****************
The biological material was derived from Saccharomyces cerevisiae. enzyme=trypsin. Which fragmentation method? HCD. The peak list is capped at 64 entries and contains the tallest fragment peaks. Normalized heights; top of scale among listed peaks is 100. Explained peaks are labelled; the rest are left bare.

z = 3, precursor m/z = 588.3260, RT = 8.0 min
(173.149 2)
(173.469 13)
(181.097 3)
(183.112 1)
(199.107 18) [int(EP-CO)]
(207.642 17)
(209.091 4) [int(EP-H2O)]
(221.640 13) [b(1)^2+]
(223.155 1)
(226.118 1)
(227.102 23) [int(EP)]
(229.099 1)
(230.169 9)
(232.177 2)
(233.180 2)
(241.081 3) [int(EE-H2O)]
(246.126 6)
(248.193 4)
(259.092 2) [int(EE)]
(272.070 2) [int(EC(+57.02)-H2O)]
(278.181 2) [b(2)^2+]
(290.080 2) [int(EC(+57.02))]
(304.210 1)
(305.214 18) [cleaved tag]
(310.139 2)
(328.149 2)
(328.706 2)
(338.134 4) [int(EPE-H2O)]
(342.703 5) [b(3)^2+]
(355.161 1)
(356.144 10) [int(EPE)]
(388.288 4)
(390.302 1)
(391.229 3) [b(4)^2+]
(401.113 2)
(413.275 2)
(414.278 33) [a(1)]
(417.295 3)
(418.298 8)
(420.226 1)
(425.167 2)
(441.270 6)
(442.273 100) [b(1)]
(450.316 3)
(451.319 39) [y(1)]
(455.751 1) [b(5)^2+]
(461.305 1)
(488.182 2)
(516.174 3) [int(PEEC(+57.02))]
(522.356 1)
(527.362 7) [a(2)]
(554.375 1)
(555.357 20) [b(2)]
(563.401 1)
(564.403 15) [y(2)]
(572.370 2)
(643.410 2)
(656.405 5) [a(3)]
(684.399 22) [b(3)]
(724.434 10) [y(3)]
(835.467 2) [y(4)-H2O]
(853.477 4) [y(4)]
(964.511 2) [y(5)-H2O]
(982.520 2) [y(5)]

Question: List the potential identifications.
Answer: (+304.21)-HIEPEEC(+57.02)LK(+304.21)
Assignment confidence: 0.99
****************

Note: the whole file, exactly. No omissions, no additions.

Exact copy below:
The biological material was derived from Saccharomyces cerevisiae. enzyme=trypsin. Which fragmentation method? HCD. The peak list is capped at 64 entries and contains the tallest fragment peaks. Normalized heights; top of scale among listed peaks is 100. Explained peaks are labelled; the rest are left bare.

z = 3, precursor m/z = 588.3260, RT = 8.0 min
(173.149 2)
(173.469 13)
(181.097 3)
(183.112 1)
(199.107 18) [int(EP-CO)]
(207.642 17)
(209.091 4) [int(EP-H2O)]
(221.640 13) [b(1)^2+]
(223.155 1)
(226.118 1)
(227.102 23) [int(EP)]
(229.099 1)
(230.169 9)
(232.177 2)
(233.180 2)
(241.081 3) [int(EE-H2O)]
(246.126 6)
(248.193 4)
(259.092 2) [int(EE)]
(272.070 2) [int(EC(+57.02)-H2O)]
(278.181 2) [b(2)^2+]
(290.080 2) [int(EC(+57.02))]
(304.210 1)
(305.214 18) [cleaved tag]
(310.139 2)
(328.149 2)
(328.706 2)
(338.134 4) [int(EPE-H2O)]
(342.703 5) [b(3)^2+]
(355.161 1)
(356.144 10) [int(EPE)]
(388.288 4)
(390.302 1)
(391.229 3) [b(4)^2+]
(401.113 2)
(413.275 2)
(414.278 33) [a(1)]
(417.295 3)
(418.298 8)
(420.226 1)
(425.167 2)
(441.270 6)
(442.273 100) [b(1)]
(450.316 3)
(451.319 39) [y(1)]
(455.751 1) [b(5)^2+]
(461.305 1)
(488.182 2)
(516.174 3) [int(PEEC(+57.02))]
(522.356 1)
(527.362 7) [a(2)]
(554.375 1)
(555.357 20) [b(2)]
(563.401 1)
(564.403 15) [y(2)]
(572.370 2)
(643.410 2)
(656.405 5) [a(3)]
(684.399 22) [b(3)]
(724.434 10) [y(3)]
(835.467 2) [y(4)-H2O]
(853.477 4) [y(4)]
(964.511 2) [y(5)-H2O]
(982.520 2) [y(5)]

Question: List the potential identifications.
Answer: (+304.21)-HIEPEEC(+57.02)LK(+304.21)
Assignment confidence: 0.99